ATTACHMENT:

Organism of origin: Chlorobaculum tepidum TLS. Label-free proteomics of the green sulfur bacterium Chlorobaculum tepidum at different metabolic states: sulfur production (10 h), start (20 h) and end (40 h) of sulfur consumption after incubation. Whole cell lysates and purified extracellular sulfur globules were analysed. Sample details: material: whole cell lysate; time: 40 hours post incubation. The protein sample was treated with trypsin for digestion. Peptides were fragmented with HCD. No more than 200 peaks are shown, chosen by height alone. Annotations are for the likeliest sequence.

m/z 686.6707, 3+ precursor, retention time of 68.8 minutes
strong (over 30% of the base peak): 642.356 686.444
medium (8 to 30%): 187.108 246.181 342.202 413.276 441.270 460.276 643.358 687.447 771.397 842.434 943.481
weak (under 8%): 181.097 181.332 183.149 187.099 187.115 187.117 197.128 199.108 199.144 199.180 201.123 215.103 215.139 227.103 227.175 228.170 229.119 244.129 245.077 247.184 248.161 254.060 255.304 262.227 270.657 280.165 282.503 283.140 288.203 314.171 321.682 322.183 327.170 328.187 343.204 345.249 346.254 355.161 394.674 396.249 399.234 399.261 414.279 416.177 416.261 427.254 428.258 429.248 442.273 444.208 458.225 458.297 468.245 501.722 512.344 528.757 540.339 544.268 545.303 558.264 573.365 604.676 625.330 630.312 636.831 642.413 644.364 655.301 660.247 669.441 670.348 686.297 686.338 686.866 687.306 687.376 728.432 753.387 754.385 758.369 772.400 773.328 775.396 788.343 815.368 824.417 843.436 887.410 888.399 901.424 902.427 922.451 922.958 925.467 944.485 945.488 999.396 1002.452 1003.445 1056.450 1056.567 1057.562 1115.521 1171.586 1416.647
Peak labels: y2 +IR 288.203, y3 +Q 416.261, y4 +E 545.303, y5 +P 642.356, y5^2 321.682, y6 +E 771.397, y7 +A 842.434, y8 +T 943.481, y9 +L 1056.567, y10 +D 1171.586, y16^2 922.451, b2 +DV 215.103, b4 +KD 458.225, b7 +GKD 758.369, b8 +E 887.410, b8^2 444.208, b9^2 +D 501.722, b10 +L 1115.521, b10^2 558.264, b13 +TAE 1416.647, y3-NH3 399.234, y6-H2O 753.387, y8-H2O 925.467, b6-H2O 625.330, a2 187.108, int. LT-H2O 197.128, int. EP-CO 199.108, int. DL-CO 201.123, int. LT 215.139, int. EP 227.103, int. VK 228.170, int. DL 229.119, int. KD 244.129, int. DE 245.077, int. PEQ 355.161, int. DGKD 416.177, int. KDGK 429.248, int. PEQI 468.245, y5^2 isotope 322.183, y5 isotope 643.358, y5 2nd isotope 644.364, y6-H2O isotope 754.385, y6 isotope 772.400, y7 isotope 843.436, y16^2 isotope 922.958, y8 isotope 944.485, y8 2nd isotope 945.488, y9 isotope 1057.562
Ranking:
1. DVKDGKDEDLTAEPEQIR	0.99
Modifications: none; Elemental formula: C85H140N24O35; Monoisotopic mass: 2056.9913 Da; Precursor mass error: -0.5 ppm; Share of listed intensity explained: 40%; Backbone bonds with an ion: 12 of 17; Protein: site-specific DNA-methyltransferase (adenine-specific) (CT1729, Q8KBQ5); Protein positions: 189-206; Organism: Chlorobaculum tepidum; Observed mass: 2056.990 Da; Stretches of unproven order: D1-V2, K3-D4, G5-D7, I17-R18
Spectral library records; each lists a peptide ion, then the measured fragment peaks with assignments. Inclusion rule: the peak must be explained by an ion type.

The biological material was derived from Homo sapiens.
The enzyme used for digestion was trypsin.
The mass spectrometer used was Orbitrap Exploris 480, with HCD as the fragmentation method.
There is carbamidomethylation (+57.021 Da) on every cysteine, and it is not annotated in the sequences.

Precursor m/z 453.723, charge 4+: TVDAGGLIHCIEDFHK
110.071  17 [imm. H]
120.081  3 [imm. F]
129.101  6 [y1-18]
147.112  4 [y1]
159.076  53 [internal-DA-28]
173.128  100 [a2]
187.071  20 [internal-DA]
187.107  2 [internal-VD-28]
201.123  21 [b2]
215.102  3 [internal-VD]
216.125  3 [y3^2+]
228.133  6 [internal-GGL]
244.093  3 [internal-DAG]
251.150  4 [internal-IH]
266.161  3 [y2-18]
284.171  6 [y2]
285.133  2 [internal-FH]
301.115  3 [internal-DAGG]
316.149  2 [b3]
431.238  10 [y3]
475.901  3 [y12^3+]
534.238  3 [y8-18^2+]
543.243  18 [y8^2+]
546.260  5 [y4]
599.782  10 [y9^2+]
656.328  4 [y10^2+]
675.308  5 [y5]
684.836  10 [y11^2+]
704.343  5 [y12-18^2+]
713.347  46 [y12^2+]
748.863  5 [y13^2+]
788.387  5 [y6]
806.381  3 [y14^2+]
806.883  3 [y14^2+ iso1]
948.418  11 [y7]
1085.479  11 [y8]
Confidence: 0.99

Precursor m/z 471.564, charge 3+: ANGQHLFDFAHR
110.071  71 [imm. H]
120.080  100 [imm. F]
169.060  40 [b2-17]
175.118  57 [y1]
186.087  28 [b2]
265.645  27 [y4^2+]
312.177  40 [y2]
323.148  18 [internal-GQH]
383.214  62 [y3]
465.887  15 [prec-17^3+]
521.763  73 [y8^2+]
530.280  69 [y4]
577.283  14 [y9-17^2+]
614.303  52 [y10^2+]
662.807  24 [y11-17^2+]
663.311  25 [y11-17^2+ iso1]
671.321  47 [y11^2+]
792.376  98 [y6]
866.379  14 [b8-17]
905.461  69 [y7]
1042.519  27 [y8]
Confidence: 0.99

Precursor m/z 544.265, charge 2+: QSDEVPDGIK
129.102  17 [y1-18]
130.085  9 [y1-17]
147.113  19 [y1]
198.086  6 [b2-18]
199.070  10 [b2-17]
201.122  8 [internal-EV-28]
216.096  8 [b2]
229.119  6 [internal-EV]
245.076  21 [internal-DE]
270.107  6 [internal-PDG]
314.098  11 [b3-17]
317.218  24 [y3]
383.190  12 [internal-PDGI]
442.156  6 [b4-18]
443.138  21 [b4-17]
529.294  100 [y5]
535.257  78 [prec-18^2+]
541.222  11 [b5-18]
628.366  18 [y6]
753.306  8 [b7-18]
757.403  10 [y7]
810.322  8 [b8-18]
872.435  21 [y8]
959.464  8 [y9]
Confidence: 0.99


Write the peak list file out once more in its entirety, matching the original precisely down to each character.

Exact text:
Organism of origin: Chlorobaculum tepidum TLS. Label-free proteomics of the green sulfur bacterium Chlorobaculum tepidum at different metabolic states: sulfur production (10 h), start (20 h) and end (40 h) of sulfur consumption after incubation. Whole cell lysates and purified extracellular sulfur globules were analysed. Sample details: material: whole cell lysate; time: 40 hours post incubation. The protein sample was treated with trypsin for digestion. Peptides were fragmented with HCD. No more than 200 peaks are shown, chosen by height alone. Annotations are for the likeliest sequence.

m/z 686.6707, 3+ precursor, retention time of 68.8 minutes
strong (over 30% of the base peak): 642.356 686.444
medium (8 to 30%): 187.108 246.181 342.202 413.276 441.270 460.276 643.358 687.447 771.397 842.434 943.481
weak (under 8%): 181.097 181.332 183.149 187.099 187.115 187.117 197.128 199.108 199.144 199.180 201.123 215.103 215.139 227.103 227.175 228.170 229.119 244.129 245.077 247.184 248.161 254.060 255.304 262.227 270.657 280.165 282.503 283.140 288.203 314.171 321.682 322.183 327.170 328.187 343.204 345.249 346.254 355.161 394.674 396.249 399.234 399.261 414.279 416.177 416.261 427.254 428.258 429.248 442.273 444.208 458.225 458.297 468.245 501.722 512.344 528.757 540.339 544.268 545.303 558.264 573.365 604.676 625.330 630.312 636.831 642.413 644.364 655.301 660.247 669.441 670.348 686.297 686.338 686.866 687.306 687.376 728.432 753.387 754.385 758.369 772.400 773.328 775.396 788.343 815.368 824.417 843.436 887.410 888.399 901.424 902.427 922.451 922.958 925.467 944.485 945.488 999.396 1002.452 1003.445 1056.450 1056.567 1057.562 1115.521 1171.586 1416.647
Peak labels: y2 +IR 288.203, y3 +Q 416.261, y4 +E 545.303, y5 +P 642.356, y5^2 321.682, y6 +E 771.397, y7 +A 842.434, y8 +T 943.481, y9 +L 1056.567, y10 +D 1171.586, y16^2 922.451, b2 +DV 215.103, b4 +KD 458.225, b7 +GKD 758.369, b8 +E 887.410, b8^2 444.208, b9^2 +D 501.722, b10 +L 1115.521, b10^2 558.264, b13 +TAE 1416.647, y3-NH3 399.234, y6-H2O 753.387, y8-H2O 925.467, b6-H2O 625.330, a2 187.108, int. LT-H2O 197.128, int. EP-CO 199.108, int. DL-CO 201.123, int. LT 215.139, int. EP 227.103, int. VK 228.170, int. DL 229.119, int. KD 244.129, int. DE 245.077, int. PEQ 355.161, int. DGKD 416.177, int. KDGK 429.248, int. PEQI 468.245, y5^2 isotope 322.183, y5 isotope 643.358, y5 2nd isotope 644.364, y6-H2O isotope 754.385, y6 isotope 772.400, y7 isotope 843.436, y16^2 isotope 922.958, y8 isotope 944.485, y8 2nd isotope 945.488, y9 isotope 1057.562
Ranking:
1. DVKDGKDEDLTAEPEQIR	0.99
Modifications: none; Elemental formula: C85H140N24O35; Monoisotopic mass: 2056.9913 Da; Precursor mass error: -0.5 ppm; Share of listed intensity explained: 40%; Backbone bonds with an ion: 12 of 17; Protein: site-specific DNA-methyltransferase (adenine-specific) (CT1729, Q8KBQ5); Protein positions: 189-206; Organism: Chlorobaculum tepidum; Observed mass: 2056.990 Da; Stretches of unproven order: D1-V2, K3-D4, G5-D7, I17-R18
Spectral library records; each lists a peptide ion, then the measured fragment peaks with assignments. Inclusion rule: the peak must be explained by an ion type.

The biological material was derived from Homo sapiens.
The enzyme used for digestion was trypsin.
The mass spectrometer used was Orbitrap Exploris 480, with HCD as the fragmentation method.
There is carbamidomethylation (+57.021 Da) on every cysteine, and it is not annotated in the sequences.

Precursor m/z 453.723, charge 4+: TVDAGGLIHCIEDFHK
110.071  17 [imm. H]
120.081  3 [imm. F]
129.101  6 [y1-18]
147.112  4 [y1]
159.076  53 [internal-DA-28]
173.128  100 [a2]
187.071  20 [internal-DA]
187.107  2 [internal-VD-28]
201.123  21 [b2]
215.102  3 [internal-VD]
216.125  3 [y3^2+]
228.133  6 [internal-GGL]
244.093  3 [internal-DAG]
251.150  4 [internal-IH]
266.161  3 [y2-18]
284.171  6 [y2]
285.133  2 [internal-FH]
301.115  3 [internal-DAGG]
316.149  2 [b3]
431.238  10 [y3]
475.901  3 [y12^3+]
534.238  3 [y8-18^2+]
543.243  18 [y8^2+]
546.260  5 [y4]
599.782  10 [y9^2+]
656.328  4 [y10^2+]
675.308  5 [y5]
684.836  10 [y11^2+]
704.343  5 [y12-18^2+]
713.347  46 [y12^2+]
748.863  5 [y13^2+]
788.387  5 [y6]
806.381  3 [y14^2+]
806.883  3 [y14^2+ iso1]
948.418  11 [y7]
1085.479  11 [y8]
Confidence: 0.99

Precursor m/z 471.564, charge 3+: ANGQHLFDFAHR
110.071  71 [imm. H]
120.080  100 [imm. F]
169.060  40 [b2-17]
175.118  57 [y1]
186.087  28 [b2]
265.645  27 [y4^2+]
312.177  40 [y2]
323.148  18 [internal-GQH]
383.214  62 [y3]
465.887  15 [prec-17^3+]
521.763  73 [y8^2+]
530.280  69 [y4]
577.283  14 [y9-17^2+]
614.303  52 [y10^2+]
662.807  24 [y11-17^2+]
663.311  25 [y11-17^2+ iso1]
671.321  47 [y11^2+]
792.376  98 [y6]
866.379  14 [b8-17]
905.461  69 [y7]
1042.519  27 [y8]
Confidence: 0.99

Precursor m/z 544.265, charge 2+: QSDEVPDGIK
129.102  17 [y1-18]
130.085  9 [y1-17]
147.113  19 [y1]
198.086  6 [b2-18]
199.070  10 [b2-17]
201.122  8 [internal-EV-28]
216.096  8 [b2]
229.119  6 [internal-EV]
245.076  21 [internal-DE]
270.107  6 [internal-PDG]
314.098  11 [b3-17]
317.218  24 [y3]
383.190  12 [internal-PDGI]
442.156  6 [b4-18]
443.138  21 [b4-17]
529.294  100 [y5]
535.257  78 [prec-18^2+]
541.222  11 [b5-18]
628.366  18 [y6]
753.306  8 [b7-18]
757.403  10 [y7]
810.322  8 [b8-18]
872.435  21 [y8]
959.464  8 [y9]
Confidence: 0.99